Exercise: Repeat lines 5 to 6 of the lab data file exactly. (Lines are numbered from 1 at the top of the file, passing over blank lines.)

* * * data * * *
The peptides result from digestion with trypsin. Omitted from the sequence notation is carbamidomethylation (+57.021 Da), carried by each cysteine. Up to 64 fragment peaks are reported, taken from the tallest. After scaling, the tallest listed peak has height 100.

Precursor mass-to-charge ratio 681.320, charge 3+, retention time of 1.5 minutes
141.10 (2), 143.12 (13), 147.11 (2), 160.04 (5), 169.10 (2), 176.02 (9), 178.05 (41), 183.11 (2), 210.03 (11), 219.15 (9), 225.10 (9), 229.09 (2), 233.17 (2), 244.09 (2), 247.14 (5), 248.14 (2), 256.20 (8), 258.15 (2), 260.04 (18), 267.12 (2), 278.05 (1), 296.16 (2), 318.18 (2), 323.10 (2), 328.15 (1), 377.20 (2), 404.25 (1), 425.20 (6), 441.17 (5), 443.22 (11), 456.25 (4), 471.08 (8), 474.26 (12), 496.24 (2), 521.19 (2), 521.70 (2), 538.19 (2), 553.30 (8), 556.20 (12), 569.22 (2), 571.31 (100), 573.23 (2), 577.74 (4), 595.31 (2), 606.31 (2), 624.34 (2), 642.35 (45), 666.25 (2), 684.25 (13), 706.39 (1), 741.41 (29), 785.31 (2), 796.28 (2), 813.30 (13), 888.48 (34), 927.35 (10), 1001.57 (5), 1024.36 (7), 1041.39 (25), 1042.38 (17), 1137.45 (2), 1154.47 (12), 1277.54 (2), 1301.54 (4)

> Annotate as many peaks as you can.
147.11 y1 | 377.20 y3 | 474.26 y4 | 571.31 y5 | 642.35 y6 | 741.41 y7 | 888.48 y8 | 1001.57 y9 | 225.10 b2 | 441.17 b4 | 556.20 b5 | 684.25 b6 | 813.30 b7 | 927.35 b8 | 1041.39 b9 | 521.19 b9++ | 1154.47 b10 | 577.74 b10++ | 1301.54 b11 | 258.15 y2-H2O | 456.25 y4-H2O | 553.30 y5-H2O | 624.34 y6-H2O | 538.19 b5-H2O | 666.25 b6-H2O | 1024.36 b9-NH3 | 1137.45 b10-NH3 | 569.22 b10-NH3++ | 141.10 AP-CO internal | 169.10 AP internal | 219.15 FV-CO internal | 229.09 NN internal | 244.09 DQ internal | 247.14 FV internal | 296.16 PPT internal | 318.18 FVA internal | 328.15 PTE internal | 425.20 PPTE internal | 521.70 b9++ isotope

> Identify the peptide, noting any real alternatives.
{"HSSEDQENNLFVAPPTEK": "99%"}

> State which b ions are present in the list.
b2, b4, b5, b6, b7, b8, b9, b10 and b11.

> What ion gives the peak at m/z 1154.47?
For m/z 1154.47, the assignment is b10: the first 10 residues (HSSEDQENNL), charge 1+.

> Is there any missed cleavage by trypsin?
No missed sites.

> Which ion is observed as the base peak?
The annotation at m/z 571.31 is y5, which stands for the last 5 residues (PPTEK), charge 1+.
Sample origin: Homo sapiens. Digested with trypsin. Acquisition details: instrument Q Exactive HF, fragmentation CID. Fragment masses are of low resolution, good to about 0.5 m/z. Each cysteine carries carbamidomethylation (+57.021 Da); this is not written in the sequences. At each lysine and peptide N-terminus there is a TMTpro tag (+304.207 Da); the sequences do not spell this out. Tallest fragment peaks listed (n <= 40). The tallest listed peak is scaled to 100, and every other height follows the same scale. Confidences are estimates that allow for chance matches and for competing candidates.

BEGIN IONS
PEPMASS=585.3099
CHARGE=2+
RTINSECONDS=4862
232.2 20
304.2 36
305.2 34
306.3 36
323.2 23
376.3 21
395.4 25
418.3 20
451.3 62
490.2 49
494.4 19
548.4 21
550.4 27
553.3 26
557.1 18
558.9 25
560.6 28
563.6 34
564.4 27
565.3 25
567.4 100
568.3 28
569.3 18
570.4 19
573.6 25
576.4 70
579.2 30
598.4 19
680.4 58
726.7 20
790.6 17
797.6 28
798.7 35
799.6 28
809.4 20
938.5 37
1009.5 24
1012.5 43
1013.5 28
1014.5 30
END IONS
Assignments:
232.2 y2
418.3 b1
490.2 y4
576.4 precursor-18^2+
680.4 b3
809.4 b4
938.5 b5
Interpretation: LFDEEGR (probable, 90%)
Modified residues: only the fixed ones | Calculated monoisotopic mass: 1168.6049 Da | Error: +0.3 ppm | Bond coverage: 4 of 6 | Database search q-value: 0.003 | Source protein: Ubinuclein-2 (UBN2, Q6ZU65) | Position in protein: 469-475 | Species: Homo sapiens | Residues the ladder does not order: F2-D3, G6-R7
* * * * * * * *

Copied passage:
147.11 y1 | 377.20 y3 | 474.26 y4 | 571.31 y5 | 642.35 y6 | 741.41 y7 | 888.48 y8 | 1001.57 y9 | 225.10 b2 | 441.17 b4 | 556.20 b5 | 684.25 b6 | 813.30 b7 | 927.35 b8 | 1041.39 b9 | 521.19 b9++ | 1154.47 b10 | 577.74 b10++ | 1301.54 b11 | 258.15 y2-H2O | 456.25 y4-H2O | 553.30 y5-H2O | 624.34 y6-H2O | 538.19 b5-H2O | 666.25 b6-H2O | 1024.36 b9-NH3 | 1137.45 b10-NH3 | 569.22 b10-NH3++ | 141.10 AP-CO internal | 169.10 AP internal | 219.15 FV-CO internal | 229.09 NN internal | 244.09 DQ internal | 247.14 FV internal | 296.16 PPT internal | 318.18 FVA internal | 328.15 PTE internal | 425.20 PPTE internal | 521.70 b9++ isotope

> Identify the peptide, noting any real alternatives.